Car park fund would be 'corrupt': inquiry

·3-min read

The rollout of a $4 billion congestion-busting fund would "amount to corruption" if a federal integrity commission existed, a former NSW auditor-general has told a Senate inquiry.

Tony Harris is convinced the controversial plan to fund commuter car parks in marginal seats amounted to an improper use of power.

"If we had an independent commission against corruption (federally), it would amount to corruption, I am quite convinced of that," he told the inquiry on Thursday.

The Senate committee is looking at how the government decides which projects to fund following a scathing audit of the $660 million commuter car park scheme before the 2019 election.

"It is as if (the government) were saying, 'If you live in a Labor electorate you don't deserve any car parks because you vote Labor'," Mr Harris said.

The Australian National Audit Office found nearly 50 car parks were hand picked by the government following nominations from MPs and candidates.

But a revelation in the Senate inquiry has raised concerns the entire $4 billion fund may have been politicised as opposed to just the $660 million which the audit examined.

Audit office executive director Brian Boyd revealed his department had found government members were asked to bring forward projects under the wider urban congestion fund, which were tied in with their car park location proposals.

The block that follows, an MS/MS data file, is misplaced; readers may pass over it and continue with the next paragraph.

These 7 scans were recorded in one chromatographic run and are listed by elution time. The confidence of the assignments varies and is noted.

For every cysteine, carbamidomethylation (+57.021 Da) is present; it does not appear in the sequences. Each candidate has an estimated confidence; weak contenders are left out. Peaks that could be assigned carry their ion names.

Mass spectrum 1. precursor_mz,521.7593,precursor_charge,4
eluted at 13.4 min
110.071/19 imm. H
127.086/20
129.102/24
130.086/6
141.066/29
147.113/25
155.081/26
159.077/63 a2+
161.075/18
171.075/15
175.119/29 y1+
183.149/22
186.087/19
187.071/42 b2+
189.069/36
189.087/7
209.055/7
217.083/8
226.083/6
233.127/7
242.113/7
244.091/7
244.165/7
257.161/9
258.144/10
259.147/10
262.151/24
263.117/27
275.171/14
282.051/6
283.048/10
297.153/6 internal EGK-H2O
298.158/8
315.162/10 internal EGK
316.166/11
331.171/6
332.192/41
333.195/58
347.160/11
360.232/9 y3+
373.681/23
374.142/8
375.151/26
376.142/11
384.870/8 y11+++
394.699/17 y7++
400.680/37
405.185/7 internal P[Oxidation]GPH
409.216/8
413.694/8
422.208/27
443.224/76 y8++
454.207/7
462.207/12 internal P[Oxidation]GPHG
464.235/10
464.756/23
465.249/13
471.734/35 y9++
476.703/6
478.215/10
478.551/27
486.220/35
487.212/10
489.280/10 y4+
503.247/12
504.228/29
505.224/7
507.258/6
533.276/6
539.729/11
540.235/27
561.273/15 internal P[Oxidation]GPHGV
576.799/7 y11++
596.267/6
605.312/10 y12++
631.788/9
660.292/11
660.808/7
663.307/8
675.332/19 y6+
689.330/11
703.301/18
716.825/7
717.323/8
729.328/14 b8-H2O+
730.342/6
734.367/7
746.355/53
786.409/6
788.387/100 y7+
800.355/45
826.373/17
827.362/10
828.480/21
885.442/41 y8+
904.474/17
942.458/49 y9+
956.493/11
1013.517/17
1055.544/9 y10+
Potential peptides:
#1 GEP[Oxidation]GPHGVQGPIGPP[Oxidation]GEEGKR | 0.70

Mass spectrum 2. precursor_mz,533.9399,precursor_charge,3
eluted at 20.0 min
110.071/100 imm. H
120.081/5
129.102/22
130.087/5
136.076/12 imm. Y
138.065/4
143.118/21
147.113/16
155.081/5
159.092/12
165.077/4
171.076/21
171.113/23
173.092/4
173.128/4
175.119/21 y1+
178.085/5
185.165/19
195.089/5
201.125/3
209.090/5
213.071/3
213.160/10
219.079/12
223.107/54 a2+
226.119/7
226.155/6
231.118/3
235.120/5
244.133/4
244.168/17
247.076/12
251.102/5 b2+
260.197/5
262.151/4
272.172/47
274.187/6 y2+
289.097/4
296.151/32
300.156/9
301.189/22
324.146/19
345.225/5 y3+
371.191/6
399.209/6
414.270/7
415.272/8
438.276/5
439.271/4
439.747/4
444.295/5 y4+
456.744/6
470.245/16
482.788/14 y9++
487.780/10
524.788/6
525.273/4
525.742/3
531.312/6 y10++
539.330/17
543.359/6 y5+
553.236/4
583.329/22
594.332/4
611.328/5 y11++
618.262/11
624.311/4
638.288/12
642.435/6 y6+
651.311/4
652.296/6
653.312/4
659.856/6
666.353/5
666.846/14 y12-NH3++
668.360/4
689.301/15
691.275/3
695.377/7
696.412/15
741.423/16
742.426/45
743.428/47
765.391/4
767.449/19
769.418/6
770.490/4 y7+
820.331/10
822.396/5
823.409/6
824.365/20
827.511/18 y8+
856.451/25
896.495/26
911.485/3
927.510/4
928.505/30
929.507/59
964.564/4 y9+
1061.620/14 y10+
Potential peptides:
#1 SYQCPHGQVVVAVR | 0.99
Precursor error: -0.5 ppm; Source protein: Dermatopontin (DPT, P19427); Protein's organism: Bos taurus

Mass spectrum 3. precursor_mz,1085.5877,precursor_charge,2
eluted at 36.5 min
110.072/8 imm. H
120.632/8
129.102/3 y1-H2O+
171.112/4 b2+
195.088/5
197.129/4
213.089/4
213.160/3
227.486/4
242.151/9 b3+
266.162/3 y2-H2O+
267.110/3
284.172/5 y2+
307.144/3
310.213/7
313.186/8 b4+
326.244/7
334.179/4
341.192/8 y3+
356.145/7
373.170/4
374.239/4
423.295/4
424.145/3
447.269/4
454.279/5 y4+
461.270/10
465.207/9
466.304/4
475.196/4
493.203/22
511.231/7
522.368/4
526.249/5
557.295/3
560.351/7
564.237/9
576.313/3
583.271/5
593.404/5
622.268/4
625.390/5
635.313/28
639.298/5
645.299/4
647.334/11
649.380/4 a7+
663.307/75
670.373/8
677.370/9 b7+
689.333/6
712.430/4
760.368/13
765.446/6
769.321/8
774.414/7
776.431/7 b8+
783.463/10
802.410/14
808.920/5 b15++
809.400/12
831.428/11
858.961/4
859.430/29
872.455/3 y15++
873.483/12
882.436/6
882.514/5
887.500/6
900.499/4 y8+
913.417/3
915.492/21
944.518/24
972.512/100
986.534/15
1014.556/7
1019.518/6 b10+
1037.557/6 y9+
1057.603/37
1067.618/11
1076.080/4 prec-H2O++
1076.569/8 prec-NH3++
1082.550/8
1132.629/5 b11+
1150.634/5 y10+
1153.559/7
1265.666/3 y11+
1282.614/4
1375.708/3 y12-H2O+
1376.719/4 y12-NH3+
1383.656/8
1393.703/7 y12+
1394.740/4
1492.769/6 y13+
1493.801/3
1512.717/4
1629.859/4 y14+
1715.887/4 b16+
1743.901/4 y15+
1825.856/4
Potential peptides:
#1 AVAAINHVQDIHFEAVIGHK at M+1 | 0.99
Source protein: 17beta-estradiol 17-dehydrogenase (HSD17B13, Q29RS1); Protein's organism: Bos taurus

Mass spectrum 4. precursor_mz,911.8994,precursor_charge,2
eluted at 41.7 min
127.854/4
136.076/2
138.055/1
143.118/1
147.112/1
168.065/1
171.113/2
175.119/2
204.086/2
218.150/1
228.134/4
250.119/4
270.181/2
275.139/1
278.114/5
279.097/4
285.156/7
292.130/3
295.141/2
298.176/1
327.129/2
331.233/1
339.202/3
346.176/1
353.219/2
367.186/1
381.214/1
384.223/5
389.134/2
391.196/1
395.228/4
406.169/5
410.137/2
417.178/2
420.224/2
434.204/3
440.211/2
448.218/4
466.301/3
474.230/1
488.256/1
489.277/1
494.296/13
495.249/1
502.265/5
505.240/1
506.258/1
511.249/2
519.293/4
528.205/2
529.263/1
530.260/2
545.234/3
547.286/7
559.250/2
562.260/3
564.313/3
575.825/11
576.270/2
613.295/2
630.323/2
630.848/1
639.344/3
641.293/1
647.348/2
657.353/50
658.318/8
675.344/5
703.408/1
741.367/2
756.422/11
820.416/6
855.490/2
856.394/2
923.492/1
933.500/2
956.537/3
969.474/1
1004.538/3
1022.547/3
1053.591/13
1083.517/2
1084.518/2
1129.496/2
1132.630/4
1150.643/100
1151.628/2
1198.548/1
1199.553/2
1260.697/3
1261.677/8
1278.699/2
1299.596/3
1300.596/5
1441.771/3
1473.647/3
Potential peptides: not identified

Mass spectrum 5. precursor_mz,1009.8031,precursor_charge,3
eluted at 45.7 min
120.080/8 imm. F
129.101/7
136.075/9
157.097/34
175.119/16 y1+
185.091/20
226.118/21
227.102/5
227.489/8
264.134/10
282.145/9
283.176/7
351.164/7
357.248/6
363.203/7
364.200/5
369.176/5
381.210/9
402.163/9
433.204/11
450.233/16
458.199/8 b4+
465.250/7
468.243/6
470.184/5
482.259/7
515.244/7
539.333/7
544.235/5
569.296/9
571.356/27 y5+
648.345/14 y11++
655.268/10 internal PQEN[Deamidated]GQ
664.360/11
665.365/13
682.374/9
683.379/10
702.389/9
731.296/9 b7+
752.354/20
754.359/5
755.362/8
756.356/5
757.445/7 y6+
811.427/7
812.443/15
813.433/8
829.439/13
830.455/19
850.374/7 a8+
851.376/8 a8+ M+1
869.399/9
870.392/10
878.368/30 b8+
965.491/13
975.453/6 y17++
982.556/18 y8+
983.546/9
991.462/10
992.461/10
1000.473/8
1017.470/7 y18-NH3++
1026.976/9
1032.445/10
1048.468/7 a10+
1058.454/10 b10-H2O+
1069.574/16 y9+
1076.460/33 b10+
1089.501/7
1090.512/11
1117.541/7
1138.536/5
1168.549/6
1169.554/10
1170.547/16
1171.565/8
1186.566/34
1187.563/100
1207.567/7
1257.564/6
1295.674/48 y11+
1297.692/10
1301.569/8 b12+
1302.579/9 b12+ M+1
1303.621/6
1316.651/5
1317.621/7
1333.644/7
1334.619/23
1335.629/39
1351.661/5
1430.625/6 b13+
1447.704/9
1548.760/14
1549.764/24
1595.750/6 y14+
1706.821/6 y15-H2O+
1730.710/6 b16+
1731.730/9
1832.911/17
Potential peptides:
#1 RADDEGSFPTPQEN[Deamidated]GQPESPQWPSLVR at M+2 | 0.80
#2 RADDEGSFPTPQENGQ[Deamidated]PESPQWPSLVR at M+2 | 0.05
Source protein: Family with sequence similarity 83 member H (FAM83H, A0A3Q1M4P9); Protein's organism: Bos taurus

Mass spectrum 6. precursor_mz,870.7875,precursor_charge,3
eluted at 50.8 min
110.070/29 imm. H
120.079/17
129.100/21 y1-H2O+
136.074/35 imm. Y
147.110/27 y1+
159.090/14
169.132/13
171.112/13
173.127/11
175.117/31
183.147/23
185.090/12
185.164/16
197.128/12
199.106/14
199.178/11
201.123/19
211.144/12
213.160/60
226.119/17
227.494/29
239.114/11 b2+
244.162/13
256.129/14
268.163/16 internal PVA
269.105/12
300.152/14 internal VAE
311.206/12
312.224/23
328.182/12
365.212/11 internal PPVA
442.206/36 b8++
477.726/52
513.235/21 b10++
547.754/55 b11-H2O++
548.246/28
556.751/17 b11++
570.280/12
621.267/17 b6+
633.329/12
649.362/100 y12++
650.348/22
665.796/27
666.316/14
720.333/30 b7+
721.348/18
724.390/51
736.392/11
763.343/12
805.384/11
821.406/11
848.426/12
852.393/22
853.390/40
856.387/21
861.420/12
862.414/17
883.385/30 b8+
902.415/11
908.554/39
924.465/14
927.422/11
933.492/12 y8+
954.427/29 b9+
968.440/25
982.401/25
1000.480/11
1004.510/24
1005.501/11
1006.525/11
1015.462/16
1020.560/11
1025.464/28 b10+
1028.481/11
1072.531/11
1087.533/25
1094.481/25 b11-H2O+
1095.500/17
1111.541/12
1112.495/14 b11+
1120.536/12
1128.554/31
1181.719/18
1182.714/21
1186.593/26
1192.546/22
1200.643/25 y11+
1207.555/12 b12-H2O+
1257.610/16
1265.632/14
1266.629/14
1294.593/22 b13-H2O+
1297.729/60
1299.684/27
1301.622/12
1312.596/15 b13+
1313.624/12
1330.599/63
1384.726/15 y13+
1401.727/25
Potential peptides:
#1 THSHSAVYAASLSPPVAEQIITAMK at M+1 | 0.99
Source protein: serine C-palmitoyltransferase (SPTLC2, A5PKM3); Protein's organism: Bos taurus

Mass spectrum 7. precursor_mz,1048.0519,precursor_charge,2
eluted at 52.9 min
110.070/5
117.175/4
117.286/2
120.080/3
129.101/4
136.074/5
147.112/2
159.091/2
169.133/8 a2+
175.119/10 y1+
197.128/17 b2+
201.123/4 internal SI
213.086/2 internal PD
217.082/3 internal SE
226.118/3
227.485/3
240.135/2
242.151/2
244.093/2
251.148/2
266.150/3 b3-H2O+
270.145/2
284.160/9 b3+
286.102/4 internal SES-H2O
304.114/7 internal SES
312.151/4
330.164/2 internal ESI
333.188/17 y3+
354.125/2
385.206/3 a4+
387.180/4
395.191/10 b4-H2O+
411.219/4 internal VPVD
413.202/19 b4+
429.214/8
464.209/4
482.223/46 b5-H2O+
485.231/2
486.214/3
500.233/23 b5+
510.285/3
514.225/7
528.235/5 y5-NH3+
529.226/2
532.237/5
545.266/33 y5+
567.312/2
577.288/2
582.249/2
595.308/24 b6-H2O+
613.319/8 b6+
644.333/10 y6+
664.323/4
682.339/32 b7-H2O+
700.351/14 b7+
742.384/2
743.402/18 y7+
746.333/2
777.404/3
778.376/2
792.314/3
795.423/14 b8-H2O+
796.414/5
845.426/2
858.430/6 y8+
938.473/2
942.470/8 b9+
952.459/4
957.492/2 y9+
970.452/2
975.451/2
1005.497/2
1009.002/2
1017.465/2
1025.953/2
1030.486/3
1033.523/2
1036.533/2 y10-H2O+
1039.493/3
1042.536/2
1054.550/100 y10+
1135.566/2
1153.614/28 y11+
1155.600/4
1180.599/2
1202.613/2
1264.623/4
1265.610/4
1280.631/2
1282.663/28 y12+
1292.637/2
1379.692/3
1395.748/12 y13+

"We can see it was the same process being employed but what we haven't done is look at the detail of that and how it was applied to the non-car park (portion)," he said.

Chair of the Centre for Public Integrity and former judge Anthony Whealy raised concerns the fund was at risk of being rorted at the upcoming federal election due to the government's blase reception to the audit report.

A lack of oversight - particularly over the ministerial code which required ministers to act in the public interest and with integrity - meant there had been no consequences for any conduct breaches, Mr Whealy said.

"We all reeled back in horror at what we were reading (in the report)," he said.

Infrastructure Minister Paul Fletcher was not being accountable when he said the grants were all merit-based and needed, Mr Whealy argued.

"If you are in government and can get away with it, why wouldn't you do it? You might win an election because of it," he said.

Having the prime minister enforce the code was a real gap in the integrity system.

"The ministerial code is really not working as it should ... because no one can enforce it in an independent and effective way," he said.

When the audit report was released in June, Mr Fletcher said all investment decisions by the government were made "based on an identified need in the community".

They also took into account the government's "total investments across each city", and money already allocated by a state or local government.

The minister initiated a review in December 2020 when he took on the portfolio which led to the department increasing reporting frequency and quality, and improving data management and project tracking.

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